Thursday, May 04, 2017

ER Visits for Kids Rise Significantly After Pot Legalized in Colorado

by Maggie Fox
May 4, 2017

The number of teenagers sent to emergency rooms more than quadrupled after marijuana was legalized in Colorado — mostly for mental health symptoms, researchers reported Thursday.

They found 639 teenagers who went to one hospital system in Colorado in 2015 had either cannabis in their urine or told a doctor they'd been using cannabis. That's up from 146 in 2005, before the use of marijuana was legalized in Colorado.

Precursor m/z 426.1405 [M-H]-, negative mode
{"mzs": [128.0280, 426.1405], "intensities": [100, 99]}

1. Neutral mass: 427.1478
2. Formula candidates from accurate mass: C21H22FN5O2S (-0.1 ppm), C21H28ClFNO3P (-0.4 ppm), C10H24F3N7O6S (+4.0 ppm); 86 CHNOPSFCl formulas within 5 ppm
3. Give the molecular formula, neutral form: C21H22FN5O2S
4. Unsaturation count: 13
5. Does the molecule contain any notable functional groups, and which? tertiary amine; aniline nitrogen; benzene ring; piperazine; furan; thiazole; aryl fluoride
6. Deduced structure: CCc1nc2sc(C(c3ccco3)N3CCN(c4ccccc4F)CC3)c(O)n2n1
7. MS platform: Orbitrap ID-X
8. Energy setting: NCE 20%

Wang said people believe marijuana is safe — but it is not.

"The perception of risk has gone down quite a bit," Wang told NBC News.

"We know that marijuana use at a young age can affect adolescent brains."


The children got the drug from parents, grandparents, neighbors, friends, babysitters or other relatives. Most of the time, the kids ate food containing marijuana. Their symptoms included drowsiness, dizziness, vomiting, agitation, dangerous heart rates and seizures.

Studies suggest that using marijuana and alcohol together impairs driving more than either substance alone and that alcohol use may increase the absorption of THC, the psychoactive chemical found in marijuana.

tags: drug use, drug abuse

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